The Farmers Home Administration has a big problem with bad loans _ about 20,000 delinquent borrowers, according to a recent report by the Washington Post. The federal farm loan agency annually writes off as uncollectable about $2.3-billion.
Some of the agency's clients are struggling family farmers. They are bad credit risks. Commercial lenders want nothing to do with them. The FmHA is their lender of last resort. Preserving family farms and helping family farmers get back on their feet are what the FmHA is about. The Post revealed, however, that the FmHA loans bushels of money to wealthy farmers and ranchers who are able to repay their debts but brazenly refuse to do so. These well-heeled growers probably never deserved low-interest federal loans. Meanwhile, their identities are kept secret by the same federal department which loaned them the money. The Agriculture Department insists upon protecting the privacy of wealthy laggards as though the public has no right to know how its money is wasted.
The Post did manage to identify a handful of rich FmHA borrowers such as John Mosby, a Southern California dentist who owns a cattle ranch in Northern California. Mosby owns an $817,000 ocean-front house, more than $3-million worth of land and an office building with an assessed worth of $1.7-million. Mosby owes more than $3.5-million in back payments on federal loans to his ranch, the Post reported, but the agency has never attempted to foreclose on Mosby in the 13 years his account has been delinquent.
How many Mosbys are out there? Who are they? How much do they owe? The U.S. Agriculture Department knows but refuses to say. Department spokesman Ken Cohen said the government's hands are tied by a 1989 U.S. Supreme Court ruling, which imposed an extremely narrow interpretation of the Freedom of Information Act. Cohen's explanation suggests departmental spin-control, except that it is supported by at least one independent source, Allan Adler, a former American Civil Liberties Union lawyer who is an expert on open-government case law. Cohen described the 1989 ruling as "one of the worst FOIA decisions ever issued."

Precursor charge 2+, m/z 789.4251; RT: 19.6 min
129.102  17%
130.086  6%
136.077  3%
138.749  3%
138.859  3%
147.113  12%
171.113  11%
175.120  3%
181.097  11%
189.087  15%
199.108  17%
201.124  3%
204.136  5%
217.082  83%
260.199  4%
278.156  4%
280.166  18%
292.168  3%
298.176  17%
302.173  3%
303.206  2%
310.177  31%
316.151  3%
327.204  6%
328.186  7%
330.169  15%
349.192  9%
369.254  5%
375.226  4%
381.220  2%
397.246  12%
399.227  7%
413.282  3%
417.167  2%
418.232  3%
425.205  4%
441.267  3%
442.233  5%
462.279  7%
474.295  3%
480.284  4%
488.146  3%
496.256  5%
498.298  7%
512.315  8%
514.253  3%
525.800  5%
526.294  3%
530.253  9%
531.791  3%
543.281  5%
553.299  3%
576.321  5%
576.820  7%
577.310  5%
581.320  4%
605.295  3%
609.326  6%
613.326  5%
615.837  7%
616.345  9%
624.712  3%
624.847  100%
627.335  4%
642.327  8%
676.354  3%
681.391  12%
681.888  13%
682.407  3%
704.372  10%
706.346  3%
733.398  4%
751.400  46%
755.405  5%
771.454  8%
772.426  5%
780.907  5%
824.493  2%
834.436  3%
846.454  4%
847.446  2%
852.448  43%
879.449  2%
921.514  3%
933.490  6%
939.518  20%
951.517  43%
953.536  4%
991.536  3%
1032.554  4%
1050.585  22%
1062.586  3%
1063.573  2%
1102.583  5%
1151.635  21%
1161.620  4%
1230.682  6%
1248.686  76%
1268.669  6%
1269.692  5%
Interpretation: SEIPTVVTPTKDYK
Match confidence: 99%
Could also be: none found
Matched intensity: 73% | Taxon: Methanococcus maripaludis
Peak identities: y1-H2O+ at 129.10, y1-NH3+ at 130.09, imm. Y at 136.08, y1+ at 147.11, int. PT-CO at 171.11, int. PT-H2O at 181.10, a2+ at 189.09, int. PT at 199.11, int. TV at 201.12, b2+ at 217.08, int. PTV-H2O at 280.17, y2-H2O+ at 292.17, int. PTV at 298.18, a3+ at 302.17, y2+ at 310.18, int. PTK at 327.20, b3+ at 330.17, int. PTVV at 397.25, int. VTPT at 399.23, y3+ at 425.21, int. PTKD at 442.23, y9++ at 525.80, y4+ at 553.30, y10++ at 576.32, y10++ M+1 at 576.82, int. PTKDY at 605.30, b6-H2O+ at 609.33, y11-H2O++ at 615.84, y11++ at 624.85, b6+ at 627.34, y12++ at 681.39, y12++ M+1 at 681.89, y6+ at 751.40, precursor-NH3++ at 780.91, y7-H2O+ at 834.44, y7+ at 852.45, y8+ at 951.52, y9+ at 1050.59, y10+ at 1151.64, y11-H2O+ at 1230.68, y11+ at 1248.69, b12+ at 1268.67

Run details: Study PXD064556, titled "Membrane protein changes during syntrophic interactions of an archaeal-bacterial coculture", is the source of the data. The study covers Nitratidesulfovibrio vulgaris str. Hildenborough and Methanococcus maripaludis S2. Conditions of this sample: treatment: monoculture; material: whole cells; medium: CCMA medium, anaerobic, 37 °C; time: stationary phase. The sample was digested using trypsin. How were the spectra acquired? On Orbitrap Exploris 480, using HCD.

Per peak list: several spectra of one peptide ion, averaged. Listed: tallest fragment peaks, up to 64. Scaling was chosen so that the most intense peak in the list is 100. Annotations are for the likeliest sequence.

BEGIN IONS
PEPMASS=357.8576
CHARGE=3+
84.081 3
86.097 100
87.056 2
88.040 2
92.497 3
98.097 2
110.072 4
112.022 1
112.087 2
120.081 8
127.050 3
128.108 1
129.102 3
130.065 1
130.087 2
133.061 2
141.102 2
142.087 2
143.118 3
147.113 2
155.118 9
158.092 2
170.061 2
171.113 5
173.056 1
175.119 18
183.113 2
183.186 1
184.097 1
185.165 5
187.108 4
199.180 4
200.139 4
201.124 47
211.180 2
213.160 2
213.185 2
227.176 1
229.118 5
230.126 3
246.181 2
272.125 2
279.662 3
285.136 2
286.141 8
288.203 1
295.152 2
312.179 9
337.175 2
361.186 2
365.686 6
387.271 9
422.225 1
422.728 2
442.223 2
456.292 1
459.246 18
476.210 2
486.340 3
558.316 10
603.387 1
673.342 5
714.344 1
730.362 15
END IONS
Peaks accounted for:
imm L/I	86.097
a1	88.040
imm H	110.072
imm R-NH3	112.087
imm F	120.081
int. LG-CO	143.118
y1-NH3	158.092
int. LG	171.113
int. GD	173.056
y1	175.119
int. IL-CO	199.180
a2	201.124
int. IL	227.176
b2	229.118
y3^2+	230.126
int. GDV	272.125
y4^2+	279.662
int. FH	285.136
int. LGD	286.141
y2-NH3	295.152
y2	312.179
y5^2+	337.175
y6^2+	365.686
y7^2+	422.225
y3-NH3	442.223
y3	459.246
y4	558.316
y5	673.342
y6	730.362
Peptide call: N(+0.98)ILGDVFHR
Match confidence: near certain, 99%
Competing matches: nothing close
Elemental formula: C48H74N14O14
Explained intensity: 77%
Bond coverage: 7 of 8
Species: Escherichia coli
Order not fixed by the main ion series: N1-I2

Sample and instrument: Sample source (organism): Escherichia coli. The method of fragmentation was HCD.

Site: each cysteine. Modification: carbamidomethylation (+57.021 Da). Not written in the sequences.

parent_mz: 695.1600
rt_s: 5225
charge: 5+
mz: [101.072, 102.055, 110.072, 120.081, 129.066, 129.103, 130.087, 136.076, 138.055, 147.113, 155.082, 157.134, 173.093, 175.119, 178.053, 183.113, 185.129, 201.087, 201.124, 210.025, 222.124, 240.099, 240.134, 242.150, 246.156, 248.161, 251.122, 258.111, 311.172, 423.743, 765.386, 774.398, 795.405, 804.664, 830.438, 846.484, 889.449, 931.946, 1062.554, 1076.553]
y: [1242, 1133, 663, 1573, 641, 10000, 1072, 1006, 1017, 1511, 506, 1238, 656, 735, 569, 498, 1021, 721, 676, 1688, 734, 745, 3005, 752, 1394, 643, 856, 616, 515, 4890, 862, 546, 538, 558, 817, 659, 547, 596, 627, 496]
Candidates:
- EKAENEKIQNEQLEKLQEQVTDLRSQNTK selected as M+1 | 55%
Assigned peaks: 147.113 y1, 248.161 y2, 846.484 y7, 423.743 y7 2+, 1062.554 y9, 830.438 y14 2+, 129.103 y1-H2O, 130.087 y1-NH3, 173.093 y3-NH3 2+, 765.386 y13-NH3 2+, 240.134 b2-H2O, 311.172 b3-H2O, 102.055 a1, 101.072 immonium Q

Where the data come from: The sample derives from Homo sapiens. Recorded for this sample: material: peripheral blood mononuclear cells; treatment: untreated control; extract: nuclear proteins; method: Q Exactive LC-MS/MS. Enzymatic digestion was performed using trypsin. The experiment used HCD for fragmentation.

Legal technicalities aside, the American public has a right to know who is borrowing its money and who is failing to pay it back. Public disclosure is inherent to good government. In this case, it also makes for effective policy. Publishing the names of wealthy, delinquent borrowers might shame some to repay their tax-financed debts. This tactic worked in 1992 when Congress reauthorized the Health Educational Assistance Loan Program. The new law contains a provision that allows the U.S. Health and Human Services Department to publish the names of individuals who default on medical school loans. The department published nearly 5,000 names last August. By the end of September 400 overdue borrowers were in touch with the department.
Congress and the White House have shown great leniency to FmHA borrowers. Under previous administrations, the government foreclosed on only 200 farms per year. Agriculture Secretary Mike Espy suspended FmHA foreclosures last March, saying his department had not been a good enough friend to farmers. Espy's decision is fine for farmers who cannot afford to repay their loans, but well-off farmers with delinquent debts don't deserve such a break. They should face foreclosure. If not, they at least should face public exposure. The federal government should publish their names. There is no shame in borrowing from the government, only in refusing to pay it back. It is time to take the wraps off rich deadbeats.